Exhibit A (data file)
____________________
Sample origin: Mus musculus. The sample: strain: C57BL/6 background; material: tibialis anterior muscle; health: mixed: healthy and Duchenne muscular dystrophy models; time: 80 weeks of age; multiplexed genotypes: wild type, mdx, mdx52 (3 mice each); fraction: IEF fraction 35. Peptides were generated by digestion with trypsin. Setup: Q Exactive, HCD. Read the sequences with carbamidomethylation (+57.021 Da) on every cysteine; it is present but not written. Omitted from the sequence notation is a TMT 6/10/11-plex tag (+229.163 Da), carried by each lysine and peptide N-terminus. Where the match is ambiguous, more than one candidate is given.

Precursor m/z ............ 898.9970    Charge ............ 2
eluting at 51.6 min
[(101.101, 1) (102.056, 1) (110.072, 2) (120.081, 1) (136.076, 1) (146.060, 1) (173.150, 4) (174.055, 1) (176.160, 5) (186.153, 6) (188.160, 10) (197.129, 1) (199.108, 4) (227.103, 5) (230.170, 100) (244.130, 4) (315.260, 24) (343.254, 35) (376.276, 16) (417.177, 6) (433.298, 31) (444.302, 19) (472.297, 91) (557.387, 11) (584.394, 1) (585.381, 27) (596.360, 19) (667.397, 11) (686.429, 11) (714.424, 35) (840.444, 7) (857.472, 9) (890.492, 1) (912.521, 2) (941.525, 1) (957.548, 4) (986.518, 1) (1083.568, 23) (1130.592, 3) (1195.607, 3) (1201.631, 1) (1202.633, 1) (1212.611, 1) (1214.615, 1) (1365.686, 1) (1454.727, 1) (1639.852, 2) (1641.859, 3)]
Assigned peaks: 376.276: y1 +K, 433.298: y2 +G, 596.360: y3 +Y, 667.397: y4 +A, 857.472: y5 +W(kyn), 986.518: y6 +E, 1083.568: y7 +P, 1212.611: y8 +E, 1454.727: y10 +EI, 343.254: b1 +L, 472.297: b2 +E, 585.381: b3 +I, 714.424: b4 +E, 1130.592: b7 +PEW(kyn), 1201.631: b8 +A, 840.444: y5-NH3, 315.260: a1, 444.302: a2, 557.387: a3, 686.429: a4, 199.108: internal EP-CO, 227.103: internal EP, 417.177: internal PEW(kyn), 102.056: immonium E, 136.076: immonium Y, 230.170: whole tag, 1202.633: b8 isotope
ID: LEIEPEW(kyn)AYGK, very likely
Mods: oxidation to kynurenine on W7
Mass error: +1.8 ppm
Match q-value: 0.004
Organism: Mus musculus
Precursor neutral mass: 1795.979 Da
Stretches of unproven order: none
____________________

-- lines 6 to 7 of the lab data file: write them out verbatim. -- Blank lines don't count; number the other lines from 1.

ID: LEIEPEW(kyn)AYGK, very likely
Mods: oxidation to kynurenine on W7